August 19, 2011
On May 1, 2011, a 12 year old Bronx fifth-grader told the Daily News of her nightmare ordeal the previous September (2010) when she was kidnapped, held hostage, and prostituted over a period of nearly a week. She managed to escape after contacting her family as her abusers slept in another room. When interviewed by the Daily News, the young girl told reporters she wanted her abusers to experience all they had put her through. She has been undergoing therapy to help her cope with both her abuse and the subsequent press attention it has garnered. In most cases when a child is exploited in this manner, they are murdered to protect the guilty.
In this case, Dawud McKelvin, 30, initially struck up a conversation with the young girl as she sat outside on the steps of her family home. He has now been charged with rape and is being held on $500,000 bail. McKelvin’s cousin, Lee McKelvin, 38, was also charged. Others involved are expected to be arrested in last September’s violence.
Another such case — which depicts the ever increasing epidemic of the sex trafficking of children on a global level — is that of a young runaway befriended at a bus terminal in New York City. Befriended and offered a safe place to stay, she was beaten, forced into drug use, and pimped out by her “friend” who was operating an online prostitution ring specializing in “younger” escorts and “fresh flesh”. One of these clients was former New York Giants Lawrence Taylor, who claimed he had no idea the prostitute he hired was a minor and a runaway. Taylor, a repeat felon, was given probation. The pimp was prosecuted and handed an extensive prison sentence.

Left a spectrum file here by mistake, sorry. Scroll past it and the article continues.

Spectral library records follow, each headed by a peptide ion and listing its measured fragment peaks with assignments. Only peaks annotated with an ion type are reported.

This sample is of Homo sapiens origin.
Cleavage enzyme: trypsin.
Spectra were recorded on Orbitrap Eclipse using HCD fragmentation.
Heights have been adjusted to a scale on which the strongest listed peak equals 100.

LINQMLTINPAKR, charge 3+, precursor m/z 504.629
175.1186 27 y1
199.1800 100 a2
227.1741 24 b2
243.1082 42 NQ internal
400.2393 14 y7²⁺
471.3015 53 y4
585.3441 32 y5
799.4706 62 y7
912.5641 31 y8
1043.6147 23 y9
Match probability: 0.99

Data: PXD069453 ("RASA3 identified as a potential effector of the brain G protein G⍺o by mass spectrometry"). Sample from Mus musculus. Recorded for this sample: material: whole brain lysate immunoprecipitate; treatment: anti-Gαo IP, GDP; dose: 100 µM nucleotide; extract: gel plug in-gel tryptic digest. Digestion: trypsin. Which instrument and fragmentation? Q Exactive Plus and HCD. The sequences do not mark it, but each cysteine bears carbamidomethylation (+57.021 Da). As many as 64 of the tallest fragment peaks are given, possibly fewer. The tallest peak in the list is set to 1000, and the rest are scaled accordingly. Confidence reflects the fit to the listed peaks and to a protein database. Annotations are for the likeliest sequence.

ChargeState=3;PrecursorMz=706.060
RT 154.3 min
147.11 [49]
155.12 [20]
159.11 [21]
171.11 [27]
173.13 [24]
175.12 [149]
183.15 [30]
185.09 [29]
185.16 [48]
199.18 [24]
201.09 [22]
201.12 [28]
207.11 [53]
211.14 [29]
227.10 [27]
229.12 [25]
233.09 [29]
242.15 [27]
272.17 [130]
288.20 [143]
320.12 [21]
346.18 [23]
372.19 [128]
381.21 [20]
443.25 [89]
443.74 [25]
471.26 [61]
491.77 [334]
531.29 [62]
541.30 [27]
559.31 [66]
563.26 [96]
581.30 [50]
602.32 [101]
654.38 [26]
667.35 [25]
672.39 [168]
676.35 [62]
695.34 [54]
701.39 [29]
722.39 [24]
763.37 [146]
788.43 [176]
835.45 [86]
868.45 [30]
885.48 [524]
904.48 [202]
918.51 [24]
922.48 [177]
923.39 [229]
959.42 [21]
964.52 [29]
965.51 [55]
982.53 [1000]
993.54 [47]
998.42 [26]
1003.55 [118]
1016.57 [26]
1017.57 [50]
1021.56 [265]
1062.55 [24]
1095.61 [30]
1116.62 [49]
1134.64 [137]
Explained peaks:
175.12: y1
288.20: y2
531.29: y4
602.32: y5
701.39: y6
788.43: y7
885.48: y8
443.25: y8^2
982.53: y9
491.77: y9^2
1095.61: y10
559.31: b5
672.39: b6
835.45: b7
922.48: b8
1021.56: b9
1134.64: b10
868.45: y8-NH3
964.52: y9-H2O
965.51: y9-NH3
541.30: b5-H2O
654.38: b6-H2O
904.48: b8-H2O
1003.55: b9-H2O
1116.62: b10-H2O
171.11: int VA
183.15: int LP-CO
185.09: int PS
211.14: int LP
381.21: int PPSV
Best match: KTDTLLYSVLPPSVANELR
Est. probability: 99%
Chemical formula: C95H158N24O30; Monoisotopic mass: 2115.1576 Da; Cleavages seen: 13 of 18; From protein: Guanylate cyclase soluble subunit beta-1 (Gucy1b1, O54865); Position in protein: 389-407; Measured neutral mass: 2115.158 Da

Since that time, the girl has been living with her grandmother, Yolanda Agostini. The young girl is again missing. Many fear this may be related to the impending trial of those charged with her kidnapping and rape last September. She was last seen leaving her apartment at 7:00 am, Wednesday morning, August 18, 2011.
Less than 24 hours after she vanished, the young girl was found safe and returned home.
In 2010, the NYPD reported 7,000 cases of missing children, all but 100 involved runaways. The Department solved 6,300 of these cases within 90 days.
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